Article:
25 September 2020
Felix Friedlander firstname.lastname@example.org
Our Ref: FOI 1920/92.10
Dear Mr Friedlander
FOI Act Application – Access Decision
I am writing in relation to your application
made under the Freedom of Information Act, 1982
access to the location of nbn
’s FTTN node cabinets.
The Statement of Reasons (attached
) outlines the specific terms of the FOI request, the decision-maker’s findings
and the access decision.
An FOI decision may be reviewed, subject to sections 53A and 54 of the FOI Act. Please refer to the Office of the
Australian Information Commissioner’s website at the following link, w
hich provides details about your rights of
review and other avenues of redress under the FOI Act.
Please feel free to contact me on (02) 9031 3022 if you have any questions, or if you would like to discuss your FOI
Yours sincerely Rohan Singh
Senior Legal Counsel
FOI Privacy & Knowledge Management
FREEDOM OF INFORMATION REQUEST – FOI 1920/92.10
25 September 2020
STATEMENT OF REASONS
Background – nbn and the FOI Act
is a government business enterprise (GBE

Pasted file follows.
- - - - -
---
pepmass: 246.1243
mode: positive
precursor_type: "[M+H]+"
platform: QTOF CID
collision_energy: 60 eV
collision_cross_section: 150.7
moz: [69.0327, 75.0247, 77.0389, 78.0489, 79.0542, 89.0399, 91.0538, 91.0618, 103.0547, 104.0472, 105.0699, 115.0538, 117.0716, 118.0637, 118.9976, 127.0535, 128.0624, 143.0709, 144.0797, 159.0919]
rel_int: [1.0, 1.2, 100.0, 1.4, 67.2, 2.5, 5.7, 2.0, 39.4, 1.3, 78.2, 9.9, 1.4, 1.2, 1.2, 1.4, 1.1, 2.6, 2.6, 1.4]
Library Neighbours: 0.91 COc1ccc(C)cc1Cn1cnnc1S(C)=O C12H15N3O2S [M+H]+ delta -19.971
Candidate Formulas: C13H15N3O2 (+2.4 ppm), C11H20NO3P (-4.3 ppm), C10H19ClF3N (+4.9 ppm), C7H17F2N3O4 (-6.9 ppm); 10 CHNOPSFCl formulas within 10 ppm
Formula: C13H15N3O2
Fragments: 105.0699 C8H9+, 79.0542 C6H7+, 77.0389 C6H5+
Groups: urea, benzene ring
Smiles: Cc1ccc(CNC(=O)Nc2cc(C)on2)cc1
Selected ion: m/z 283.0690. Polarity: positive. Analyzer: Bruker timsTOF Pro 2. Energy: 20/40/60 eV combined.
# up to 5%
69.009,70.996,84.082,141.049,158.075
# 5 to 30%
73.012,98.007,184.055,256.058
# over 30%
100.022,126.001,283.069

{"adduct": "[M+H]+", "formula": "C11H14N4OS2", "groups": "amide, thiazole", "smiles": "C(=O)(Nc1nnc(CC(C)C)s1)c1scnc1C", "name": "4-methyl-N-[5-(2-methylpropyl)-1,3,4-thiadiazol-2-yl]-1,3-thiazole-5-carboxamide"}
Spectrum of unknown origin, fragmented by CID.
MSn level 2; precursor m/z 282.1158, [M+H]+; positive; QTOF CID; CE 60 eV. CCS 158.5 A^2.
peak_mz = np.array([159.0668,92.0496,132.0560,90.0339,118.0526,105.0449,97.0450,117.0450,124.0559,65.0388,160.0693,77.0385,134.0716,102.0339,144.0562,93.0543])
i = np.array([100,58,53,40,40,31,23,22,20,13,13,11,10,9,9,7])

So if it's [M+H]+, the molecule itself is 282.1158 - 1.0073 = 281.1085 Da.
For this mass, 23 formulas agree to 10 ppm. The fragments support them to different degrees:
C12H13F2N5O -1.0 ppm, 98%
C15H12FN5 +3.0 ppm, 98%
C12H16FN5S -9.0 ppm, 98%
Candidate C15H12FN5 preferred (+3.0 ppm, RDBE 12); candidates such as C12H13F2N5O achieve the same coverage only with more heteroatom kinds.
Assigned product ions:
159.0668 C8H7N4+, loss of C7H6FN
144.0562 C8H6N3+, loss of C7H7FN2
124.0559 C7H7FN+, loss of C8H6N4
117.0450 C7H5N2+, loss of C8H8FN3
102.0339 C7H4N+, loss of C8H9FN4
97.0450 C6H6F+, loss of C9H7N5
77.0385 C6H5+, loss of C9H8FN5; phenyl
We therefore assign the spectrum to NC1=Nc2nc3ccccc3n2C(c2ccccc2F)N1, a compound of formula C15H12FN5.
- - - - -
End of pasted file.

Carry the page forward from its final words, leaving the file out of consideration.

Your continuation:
), which has the mandate of realising the Australian
Government’s vision for the development of Australia’s new broadband infrastructure.
recognises that information is a vital and an invaluable resource, both for the company and for the
broader Australian community. That is why nbn
fosters and promotes a pro-disclosure culture, with the
goal of creating an organisation that is open, transparent and accountable. To that end, nbn
makes a large
amount of information freely available to the public on our website: http://nbnco.com.au/.
also manages its information assets within the terms and spirit of the Freedom of Information Act
1982 (the FOI Act
). We endeavour to release information proactively, while taking into account our
commercial and other legal obligations.
Subject to relevant exemptions, the FOI Act gives the Australian community the right to access documents
held by Commonwealth Government agencies, as well as “prescribed authorities” such as nbn
Under subsection 23(1) of the FOI Act, nbn
’s Chief Executive Officer authorises me, to make decisions
about access to documents and related matters under the FOI Act.
Under subsection 26(1) of the FOI Act, I am required to provide a Statement of Reasons for my decisions
in relation to FOI applications. I am also required to set out my findings on any material questions of fact,
referring to the material upon which those findings were based. Those findings are outlined below.